NORML Chapters across the country are advocating on behalf of the rights of responsible marijuana consumers against discrimination in the workplace. “Our coalition was formed with the intention of not only educating legislators, but also with businesses in mind.  It is important they know testing for marijuana is not mandatory, and that employers have testing options,” said Jordan Person, executive director for Denver NORML. The Denver chapter is currently working with companies that offer performance impairment testing of workers suspected of on-the-job impairment or use rather than unreliable bodily fluid testing to help provide options for employers.

    thumbs_upFor decades drug testing companies and others have pushed their agenda through a campaign of misinformation. Until now there has never been an organized effort to challenge the profit- driven ideology of those who seek to benefit from intrusive drug screening. Mounting evidence continues to prove there is no logical reason why adult marijuana consumers should be treated with any less respect, restricted more severely, and denied the same privileges we extend to responsible adults who enjoy a casual cocktail after a long day at the office.

    For legal questions, please contact Coalition spokesperson Judd Golden at juddgolden@outlook.com. For other marijuana related questions or an interview, please contact Kevin Mahmalji at kevinm@norml.org.

  • by Keith Stroup, NORML Legal Counsel October 3, 2016

    C1_8734_r_xIt’s a great time to be alive if you are a marijuana smoker. We are finally working our way out of the shadows of prohibition and into the mainstream. Following the reign of terror that resulted in more than 25 million Americans being arrested on marijuana charges since 1937, the country is at last looking for a better alternative.

    Fewer marijuana smokers are being arrested.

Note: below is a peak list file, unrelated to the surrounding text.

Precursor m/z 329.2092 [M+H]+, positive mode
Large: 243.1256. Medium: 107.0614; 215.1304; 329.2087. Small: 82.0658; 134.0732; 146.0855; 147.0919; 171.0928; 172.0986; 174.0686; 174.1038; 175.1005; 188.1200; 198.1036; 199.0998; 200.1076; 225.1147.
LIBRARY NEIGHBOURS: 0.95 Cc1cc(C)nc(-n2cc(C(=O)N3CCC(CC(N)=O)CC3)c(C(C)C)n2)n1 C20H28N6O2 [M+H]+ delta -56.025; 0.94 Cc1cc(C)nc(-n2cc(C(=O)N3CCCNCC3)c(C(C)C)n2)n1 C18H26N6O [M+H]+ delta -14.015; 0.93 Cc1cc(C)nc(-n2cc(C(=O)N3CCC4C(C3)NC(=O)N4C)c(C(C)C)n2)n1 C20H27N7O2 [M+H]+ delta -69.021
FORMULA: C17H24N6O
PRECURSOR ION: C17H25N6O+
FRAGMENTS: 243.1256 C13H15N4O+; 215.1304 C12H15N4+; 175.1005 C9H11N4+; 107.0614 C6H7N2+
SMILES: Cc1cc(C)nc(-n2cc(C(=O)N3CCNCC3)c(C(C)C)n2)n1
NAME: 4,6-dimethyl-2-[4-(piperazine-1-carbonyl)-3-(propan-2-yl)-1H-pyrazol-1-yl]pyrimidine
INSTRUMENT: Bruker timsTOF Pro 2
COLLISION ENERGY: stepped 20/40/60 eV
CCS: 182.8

Officer arresting someone breaking the lawFlickr/Oregon Dept. of Transportation – flic.kr

    First, and most important, fewer and fewer states continue to treat responsible marijuana smokers like criminals. Seventeen states have decriminalized the personal use of marijuana, and four states and the District of Columbia have legalized recreational use. With each new state that moves in our direction, the number of marijuana arrests continues to decline.

    The latest marijuana arrest data released this week by the FBI show that 643,122 Americans were arrested on marijuana charges in 2015, with 89 percent of those arrests for marijuana possession only, not for cultivation or trafficking. While that number remains far too high — that’s a lot of individuals having their lives and careers disrupted unfairly over their use of marijuana — it is the lowest number of marijuana arrests reported since 1996. And it represents nearly a 25 percent reduction in arrests since the peak (almost 800,000 arrests) was reached in 2007.

    “Enforcing marijuana laws costs us about $3.6 billion a year, yet the War on Marijuana has failed to diminish the use or availability of marijuana,” according to the ACLU’s 2013 report on marijuana arrests.